On May 31, 1983, ESM made its first margin call on Home State. Margin calls continued through October 14, 1983, and Home State responded with forty-one payments to ESM for a total in excess of $114 million. Although the repurchase agreement permitted margin calls in either direction concomitant with fluctuations in market interest rates, Home State made no margin calls on ESM. With the exception of payment on the July 15, 1983, margin call, which Schiebel approved, Bongard approved Home State's payments on all margin calls through August 1983, and he conceded at trial that his approval of payments on margin calls was given with knowledge that collateralization of the repurchase agreements exceeded the national examining guidelines.

As Schiebel had predicted, the April 1983 repurchase agreement provoked strenuous objections by the regulators. In June 1983, the ODSL examiner who had prepared the 1982 examination report returned to Home State to review the status of the association's repurchase agreements. The examiner noted in his status report that collateralization of the repurchase agreements had been substantially reduced from $125 million to $55 million. He found, however, that Home State's exposure to loss was still substantial because collateralization still exceeded the association's net worth, and that the risk of loss was not reduced by the futures hedge, which merely served to protect against interest rate fluctuations. The ODGF reviewed the ODSL status report. By letter to Home State dated August 9, 1983, the ODGF noted that the report disclosed collateralization of the April 1983 repurchase agreement in excess of ODGF directives and questioned whether Home State's directors, when presented with the transaction, were made aware that the transaction violated the April 1983 board resolution.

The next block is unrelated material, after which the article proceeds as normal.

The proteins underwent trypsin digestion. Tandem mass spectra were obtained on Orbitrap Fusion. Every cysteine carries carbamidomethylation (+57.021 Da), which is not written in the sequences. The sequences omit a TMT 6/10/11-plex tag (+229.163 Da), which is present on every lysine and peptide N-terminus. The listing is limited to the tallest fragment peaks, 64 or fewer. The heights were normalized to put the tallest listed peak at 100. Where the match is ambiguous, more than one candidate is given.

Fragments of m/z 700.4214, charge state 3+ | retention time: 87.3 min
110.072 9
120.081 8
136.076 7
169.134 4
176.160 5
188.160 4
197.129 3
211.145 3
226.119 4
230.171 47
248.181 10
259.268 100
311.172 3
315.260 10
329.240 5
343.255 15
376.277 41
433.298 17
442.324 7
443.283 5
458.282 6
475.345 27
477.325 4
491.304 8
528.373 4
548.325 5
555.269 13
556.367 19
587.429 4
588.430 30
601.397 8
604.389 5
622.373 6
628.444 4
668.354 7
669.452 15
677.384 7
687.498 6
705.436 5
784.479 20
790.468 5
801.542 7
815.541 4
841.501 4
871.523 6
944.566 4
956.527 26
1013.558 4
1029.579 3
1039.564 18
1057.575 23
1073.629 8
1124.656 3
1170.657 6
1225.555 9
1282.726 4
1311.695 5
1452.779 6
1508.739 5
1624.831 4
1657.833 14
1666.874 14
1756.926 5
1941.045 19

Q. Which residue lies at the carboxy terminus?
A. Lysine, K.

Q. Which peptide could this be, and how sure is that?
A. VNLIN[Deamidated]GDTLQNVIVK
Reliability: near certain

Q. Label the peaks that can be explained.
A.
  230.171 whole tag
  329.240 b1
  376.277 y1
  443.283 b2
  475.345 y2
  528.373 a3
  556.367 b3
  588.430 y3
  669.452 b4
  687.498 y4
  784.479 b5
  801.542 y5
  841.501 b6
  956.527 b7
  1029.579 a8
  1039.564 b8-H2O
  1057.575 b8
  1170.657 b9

By August 1983, Warner had also become concerned over the April 1983 repurchase agreements. On August 5, Warner, Schiebel, Bongard and Stephens met to review an in-house status report on the repurchase agreements. The report showed that Home State's repurchase agreements were overcollateralized by $32.5 million over the guidelines and that Home State had at risk $73 million. Warner also learned of the margin calls and that payments to ESM in response had resulted in unrealized losses of $20 million on Home State's repurchase agreements and $6 million on his personal account. At an investment meeting on August 29 with Schiebel, Stephens and other investment personnel, Warner withdrew Bongard's power of...